Everything has two births.
First as an idea, and then as the real and tangible output of that idea in the world.
The gap between those two events is where creators get tripped up.
With each step they take closer to the launch date, the stronger the resistance grows.
Reminds me of a friend who has been working on a documentary for the past year. His new series sounds exciting and valuable and absolutely deserves to exist in the world. Trouble is, his creative partner is an insufferable perfectionist. Which means fear rules the day. Fear of failure, fear of being judged, fear being seen for who they really are, it’s all damming up the executional flow.
In fact, we talk about his project fairly regularly, and it feels like the gap between birth number one and birth number widens with each passing month. It makes me sad and angry, but unfortunately, it’s not my job to be his project manager. All you can really do is love people as they sort things out.
Fried, the creator of the world’s most successful project management platform, reminds us that:
Until we ship, it’s all opinions, hypotheses and hunches. You can only iterate on something after it’s been shipped. Prior to release, you’re just making the thing. Even if you change it, you’re still just making it. Iterating is when you change or improve after it’s out. If you want to iterate, you must first ship.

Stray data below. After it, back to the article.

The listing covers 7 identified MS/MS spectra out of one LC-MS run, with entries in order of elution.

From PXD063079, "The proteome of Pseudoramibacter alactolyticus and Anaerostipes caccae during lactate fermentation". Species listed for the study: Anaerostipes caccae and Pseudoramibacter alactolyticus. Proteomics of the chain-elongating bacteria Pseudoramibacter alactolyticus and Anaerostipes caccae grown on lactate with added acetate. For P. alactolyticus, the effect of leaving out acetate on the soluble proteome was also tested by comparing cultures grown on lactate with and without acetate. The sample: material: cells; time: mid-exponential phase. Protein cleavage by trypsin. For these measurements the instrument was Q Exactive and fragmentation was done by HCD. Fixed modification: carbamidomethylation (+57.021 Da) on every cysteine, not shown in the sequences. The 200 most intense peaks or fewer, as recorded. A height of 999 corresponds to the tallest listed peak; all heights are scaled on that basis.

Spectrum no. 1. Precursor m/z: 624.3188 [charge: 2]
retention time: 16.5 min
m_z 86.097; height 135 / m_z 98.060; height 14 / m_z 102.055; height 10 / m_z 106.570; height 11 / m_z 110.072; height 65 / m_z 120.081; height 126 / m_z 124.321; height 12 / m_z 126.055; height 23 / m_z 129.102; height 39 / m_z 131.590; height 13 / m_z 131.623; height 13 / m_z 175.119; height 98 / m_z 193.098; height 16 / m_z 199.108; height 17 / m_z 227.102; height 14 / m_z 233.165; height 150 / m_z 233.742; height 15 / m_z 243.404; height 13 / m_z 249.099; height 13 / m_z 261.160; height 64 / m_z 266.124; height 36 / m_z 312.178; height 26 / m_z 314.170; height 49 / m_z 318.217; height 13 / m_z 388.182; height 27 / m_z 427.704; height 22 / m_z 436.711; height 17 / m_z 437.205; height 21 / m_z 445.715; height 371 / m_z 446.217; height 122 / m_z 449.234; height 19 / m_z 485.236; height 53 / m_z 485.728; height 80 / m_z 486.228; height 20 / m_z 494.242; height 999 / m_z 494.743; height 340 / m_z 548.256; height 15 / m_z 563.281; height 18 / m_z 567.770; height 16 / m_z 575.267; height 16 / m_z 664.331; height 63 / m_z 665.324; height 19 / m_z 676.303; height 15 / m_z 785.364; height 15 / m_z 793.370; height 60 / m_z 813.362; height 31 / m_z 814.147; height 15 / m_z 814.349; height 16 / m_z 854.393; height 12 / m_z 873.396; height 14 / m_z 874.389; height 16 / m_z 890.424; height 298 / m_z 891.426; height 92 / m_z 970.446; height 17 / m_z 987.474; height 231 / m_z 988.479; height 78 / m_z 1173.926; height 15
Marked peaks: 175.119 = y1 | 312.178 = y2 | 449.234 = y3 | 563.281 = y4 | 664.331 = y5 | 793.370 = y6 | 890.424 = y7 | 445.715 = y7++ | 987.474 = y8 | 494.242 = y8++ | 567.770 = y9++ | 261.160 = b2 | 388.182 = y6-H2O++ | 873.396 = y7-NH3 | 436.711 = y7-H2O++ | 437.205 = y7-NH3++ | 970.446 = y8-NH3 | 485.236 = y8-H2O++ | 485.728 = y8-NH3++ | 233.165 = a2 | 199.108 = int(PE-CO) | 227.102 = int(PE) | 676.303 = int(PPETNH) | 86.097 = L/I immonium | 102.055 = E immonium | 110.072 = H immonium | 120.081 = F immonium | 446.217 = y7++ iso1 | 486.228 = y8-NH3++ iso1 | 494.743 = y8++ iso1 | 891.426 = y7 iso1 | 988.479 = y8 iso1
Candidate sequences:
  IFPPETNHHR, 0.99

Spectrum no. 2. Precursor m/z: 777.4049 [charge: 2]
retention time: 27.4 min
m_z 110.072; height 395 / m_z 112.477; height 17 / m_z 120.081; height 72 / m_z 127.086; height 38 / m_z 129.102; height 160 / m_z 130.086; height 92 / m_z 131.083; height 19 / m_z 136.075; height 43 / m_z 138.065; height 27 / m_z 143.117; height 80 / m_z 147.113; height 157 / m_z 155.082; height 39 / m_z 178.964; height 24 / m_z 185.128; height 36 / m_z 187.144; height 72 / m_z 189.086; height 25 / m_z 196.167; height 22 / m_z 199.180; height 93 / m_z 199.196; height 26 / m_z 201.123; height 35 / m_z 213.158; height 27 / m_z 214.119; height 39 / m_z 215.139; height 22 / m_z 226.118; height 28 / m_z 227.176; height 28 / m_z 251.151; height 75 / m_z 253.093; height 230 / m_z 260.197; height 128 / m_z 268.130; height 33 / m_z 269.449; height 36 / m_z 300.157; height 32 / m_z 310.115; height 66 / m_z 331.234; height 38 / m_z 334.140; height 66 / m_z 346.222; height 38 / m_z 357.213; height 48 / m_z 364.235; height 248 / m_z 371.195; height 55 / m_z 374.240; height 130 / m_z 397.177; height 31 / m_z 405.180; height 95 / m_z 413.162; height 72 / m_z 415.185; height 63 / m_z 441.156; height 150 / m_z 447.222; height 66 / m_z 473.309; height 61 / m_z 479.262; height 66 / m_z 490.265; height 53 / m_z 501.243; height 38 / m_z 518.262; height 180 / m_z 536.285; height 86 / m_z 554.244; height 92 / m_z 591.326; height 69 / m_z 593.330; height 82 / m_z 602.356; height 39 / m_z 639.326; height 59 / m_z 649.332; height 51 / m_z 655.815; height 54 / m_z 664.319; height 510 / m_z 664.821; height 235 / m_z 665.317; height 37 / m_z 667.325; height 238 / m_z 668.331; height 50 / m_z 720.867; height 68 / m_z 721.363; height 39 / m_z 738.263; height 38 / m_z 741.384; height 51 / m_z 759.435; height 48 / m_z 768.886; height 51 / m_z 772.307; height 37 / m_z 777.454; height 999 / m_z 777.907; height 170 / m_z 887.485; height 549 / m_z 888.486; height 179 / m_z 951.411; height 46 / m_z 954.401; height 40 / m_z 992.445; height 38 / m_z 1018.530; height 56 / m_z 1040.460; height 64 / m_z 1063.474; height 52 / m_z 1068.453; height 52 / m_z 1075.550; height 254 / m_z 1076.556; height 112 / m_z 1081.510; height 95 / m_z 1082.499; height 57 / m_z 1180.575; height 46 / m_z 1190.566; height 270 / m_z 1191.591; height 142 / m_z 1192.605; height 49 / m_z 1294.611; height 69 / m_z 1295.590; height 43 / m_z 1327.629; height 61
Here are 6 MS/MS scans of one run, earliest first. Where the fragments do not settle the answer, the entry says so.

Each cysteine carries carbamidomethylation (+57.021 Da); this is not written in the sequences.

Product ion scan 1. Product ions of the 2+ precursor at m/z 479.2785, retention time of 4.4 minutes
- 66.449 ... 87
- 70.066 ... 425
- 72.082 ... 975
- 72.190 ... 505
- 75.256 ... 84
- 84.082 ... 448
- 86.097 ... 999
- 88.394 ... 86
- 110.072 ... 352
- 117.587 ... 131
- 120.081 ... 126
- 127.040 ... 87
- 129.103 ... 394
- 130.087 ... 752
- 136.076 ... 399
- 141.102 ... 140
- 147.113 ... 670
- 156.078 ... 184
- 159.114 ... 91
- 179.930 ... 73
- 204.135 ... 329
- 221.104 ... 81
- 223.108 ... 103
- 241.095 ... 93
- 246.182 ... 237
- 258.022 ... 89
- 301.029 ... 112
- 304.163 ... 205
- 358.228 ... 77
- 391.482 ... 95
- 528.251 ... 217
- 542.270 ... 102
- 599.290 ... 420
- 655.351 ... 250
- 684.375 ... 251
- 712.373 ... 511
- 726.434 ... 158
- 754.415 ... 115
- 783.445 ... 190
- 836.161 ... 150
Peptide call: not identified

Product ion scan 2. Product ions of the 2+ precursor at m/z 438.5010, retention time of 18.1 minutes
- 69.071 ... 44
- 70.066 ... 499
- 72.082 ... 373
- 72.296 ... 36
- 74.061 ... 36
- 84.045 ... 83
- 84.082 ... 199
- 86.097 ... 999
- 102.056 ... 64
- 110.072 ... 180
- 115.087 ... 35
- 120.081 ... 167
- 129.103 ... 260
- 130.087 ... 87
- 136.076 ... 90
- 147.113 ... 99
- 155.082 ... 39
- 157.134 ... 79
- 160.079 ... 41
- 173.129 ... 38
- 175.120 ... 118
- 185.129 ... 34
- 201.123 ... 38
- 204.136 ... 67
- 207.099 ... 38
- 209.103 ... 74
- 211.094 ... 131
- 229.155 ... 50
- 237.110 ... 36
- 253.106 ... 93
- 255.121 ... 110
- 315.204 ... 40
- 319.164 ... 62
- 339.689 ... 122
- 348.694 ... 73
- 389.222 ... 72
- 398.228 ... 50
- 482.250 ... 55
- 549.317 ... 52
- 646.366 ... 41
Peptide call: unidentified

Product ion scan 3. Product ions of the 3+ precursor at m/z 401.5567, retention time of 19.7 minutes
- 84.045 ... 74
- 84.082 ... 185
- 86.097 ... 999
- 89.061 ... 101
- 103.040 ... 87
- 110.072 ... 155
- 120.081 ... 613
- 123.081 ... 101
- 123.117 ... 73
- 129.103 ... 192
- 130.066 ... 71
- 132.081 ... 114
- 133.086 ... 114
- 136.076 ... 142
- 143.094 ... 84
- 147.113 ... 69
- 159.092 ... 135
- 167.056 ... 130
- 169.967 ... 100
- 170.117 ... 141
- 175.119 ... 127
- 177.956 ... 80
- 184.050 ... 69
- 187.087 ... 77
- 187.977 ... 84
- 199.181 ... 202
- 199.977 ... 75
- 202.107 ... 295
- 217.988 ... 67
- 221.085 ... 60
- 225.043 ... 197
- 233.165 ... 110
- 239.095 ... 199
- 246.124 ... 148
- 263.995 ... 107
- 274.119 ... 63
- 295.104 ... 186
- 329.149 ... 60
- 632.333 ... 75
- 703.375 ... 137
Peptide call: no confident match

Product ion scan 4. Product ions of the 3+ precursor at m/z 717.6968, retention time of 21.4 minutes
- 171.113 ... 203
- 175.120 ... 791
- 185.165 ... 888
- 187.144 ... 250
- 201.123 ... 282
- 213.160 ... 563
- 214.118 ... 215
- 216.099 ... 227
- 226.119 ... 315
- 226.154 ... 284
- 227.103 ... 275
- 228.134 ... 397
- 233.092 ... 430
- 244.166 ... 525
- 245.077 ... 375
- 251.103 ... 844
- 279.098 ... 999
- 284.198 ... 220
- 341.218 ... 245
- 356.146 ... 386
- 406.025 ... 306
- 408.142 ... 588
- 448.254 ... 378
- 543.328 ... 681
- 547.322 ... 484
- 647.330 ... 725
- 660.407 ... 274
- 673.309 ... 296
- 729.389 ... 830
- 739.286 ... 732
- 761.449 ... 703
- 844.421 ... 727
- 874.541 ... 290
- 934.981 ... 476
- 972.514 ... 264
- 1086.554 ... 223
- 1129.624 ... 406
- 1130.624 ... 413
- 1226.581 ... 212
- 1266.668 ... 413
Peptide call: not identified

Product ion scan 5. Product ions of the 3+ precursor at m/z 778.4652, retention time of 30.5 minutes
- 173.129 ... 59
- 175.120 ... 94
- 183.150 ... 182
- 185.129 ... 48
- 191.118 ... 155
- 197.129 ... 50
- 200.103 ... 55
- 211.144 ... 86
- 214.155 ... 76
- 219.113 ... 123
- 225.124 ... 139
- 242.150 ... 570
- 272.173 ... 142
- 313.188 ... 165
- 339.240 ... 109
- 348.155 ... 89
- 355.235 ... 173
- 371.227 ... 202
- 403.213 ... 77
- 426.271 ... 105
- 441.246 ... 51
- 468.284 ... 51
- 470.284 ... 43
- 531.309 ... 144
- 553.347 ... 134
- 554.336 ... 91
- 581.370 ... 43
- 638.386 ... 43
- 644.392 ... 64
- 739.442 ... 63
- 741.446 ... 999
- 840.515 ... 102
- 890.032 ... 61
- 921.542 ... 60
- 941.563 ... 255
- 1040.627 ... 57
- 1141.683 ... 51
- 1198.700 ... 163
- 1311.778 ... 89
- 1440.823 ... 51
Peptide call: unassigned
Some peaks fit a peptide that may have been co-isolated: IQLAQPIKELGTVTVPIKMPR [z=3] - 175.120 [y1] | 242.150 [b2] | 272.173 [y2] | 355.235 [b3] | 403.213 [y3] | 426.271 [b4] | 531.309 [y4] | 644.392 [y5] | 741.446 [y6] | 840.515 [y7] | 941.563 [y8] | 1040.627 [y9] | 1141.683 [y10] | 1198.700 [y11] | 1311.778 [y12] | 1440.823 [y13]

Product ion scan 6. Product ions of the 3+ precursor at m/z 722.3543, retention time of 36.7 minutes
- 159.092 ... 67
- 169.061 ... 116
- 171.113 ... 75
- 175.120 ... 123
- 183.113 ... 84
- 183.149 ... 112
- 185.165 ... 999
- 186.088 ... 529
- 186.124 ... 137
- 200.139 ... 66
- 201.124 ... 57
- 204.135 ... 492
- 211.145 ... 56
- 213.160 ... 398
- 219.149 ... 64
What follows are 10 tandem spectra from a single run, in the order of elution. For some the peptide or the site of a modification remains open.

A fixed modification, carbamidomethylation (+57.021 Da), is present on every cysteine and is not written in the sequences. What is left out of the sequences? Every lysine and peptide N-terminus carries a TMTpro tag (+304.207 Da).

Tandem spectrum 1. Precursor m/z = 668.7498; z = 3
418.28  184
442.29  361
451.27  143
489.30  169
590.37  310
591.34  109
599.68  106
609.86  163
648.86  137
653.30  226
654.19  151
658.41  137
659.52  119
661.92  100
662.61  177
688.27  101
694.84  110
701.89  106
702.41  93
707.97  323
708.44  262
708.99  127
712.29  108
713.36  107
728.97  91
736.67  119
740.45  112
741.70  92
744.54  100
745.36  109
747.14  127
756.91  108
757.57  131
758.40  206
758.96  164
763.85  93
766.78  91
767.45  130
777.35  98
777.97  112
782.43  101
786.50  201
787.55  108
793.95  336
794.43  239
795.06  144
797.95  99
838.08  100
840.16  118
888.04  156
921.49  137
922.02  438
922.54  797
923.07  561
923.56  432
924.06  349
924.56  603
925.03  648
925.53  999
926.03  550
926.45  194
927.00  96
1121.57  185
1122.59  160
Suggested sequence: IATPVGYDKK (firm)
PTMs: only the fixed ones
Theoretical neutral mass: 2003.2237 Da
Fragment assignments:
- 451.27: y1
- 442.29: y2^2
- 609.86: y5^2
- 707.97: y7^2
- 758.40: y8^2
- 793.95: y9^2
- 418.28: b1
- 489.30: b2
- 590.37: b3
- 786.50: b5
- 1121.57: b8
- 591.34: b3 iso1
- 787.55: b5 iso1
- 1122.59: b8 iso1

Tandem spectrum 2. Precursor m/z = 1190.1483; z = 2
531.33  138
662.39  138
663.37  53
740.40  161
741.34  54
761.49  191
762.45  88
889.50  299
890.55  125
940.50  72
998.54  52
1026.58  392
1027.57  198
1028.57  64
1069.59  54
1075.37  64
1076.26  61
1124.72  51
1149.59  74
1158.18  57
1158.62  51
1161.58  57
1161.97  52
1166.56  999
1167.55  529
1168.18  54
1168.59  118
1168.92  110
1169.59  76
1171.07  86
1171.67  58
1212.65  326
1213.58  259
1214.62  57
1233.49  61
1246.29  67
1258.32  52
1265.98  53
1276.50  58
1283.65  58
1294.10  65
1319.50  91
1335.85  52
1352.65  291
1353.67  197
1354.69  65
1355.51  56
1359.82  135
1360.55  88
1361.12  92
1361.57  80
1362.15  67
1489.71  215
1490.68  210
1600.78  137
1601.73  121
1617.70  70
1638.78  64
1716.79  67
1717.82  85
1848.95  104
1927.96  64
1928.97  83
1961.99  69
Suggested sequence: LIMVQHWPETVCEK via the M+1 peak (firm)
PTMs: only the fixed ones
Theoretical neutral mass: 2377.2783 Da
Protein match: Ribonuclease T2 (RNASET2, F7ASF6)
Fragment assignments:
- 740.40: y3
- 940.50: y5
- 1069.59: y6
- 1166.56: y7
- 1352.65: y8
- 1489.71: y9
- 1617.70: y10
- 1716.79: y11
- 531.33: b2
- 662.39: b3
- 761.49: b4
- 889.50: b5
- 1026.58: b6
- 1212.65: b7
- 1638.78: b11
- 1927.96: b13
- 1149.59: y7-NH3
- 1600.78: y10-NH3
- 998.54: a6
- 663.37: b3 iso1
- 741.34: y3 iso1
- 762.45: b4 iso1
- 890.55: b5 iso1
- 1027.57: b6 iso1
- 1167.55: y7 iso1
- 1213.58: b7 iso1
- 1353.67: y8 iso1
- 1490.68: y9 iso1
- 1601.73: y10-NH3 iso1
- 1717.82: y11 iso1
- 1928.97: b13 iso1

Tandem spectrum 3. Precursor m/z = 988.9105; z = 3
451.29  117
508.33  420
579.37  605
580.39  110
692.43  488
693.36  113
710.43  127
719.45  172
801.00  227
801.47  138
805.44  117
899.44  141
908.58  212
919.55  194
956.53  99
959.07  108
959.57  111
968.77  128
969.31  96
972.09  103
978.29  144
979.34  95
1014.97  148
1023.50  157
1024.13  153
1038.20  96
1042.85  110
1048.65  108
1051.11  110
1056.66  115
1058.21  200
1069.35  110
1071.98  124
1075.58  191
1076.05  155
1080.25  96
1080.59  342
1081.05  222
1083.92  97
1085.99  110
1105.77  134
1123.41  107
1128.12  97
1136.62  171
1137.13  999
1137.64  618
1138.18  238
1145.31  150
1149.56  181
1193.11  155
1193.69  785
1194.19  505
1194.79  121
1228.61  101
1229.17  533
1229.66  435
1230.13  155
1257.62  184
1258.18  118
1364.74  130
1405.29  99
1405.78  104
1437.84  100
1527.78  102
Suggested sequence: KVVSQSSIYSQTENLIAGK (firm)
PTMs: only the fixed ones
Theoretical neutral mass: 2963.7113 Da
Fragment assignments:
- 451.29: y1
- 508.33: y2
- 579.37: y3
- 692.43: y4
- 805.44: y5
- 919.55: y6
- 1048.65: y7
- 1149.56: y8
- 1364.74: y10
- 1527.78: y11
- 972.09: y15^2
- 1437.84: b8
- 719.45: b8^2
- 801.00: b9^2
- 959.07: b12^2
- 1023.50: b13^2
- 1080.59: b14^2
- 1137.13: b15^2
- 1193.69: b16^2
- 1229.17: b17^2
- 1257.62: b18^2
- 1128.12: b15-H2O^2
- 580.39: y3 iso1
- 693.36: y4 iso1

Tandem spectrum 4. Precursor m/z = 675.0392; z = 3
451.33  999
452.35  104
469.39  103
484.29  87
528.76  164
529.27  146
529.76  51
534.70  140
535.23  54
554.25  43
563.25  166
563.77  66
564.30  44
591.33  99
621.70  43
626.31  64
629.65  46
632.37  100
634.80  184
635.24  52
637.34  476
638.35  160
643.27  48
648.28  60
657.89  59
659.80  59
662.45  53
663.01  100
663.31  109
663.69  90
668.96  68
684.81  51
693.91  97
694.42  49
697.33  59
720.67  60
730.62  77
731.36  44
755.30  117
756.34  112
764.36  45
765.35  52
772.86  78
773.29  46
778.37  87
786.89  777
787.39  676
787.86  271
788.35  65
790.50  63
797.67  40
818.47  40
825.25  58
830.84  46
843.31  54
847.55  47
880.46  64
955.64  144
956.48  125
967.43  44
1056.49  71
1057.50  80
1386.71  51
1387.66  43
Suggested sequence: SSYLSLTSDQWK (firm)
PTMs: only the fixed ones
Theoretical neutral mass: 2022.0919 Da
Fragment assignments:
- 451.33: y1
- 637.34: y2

This is a crucial requirement for innovation. Each creator needs the forcing function of reality to build momentum. They need that nice punch in the face that can only come from bravely shipping something out into the world.
Otherwise they’re just creating in a circle. Bouncing their ideas off a thin wall. Or as my favorite comedian once said, jacking off into a ceiling fan.
Look, iteration is refinement, but you absolutely need a place to refine from. If you truly believe you can improve people’s lives and delight them along the way, then your primary goal should be getting your product into the hands of a customer as quickly as you can.
The first birth is only half the battle.
LET ME ASK YA THIS…
Would you rather appear good, or know that you’re good?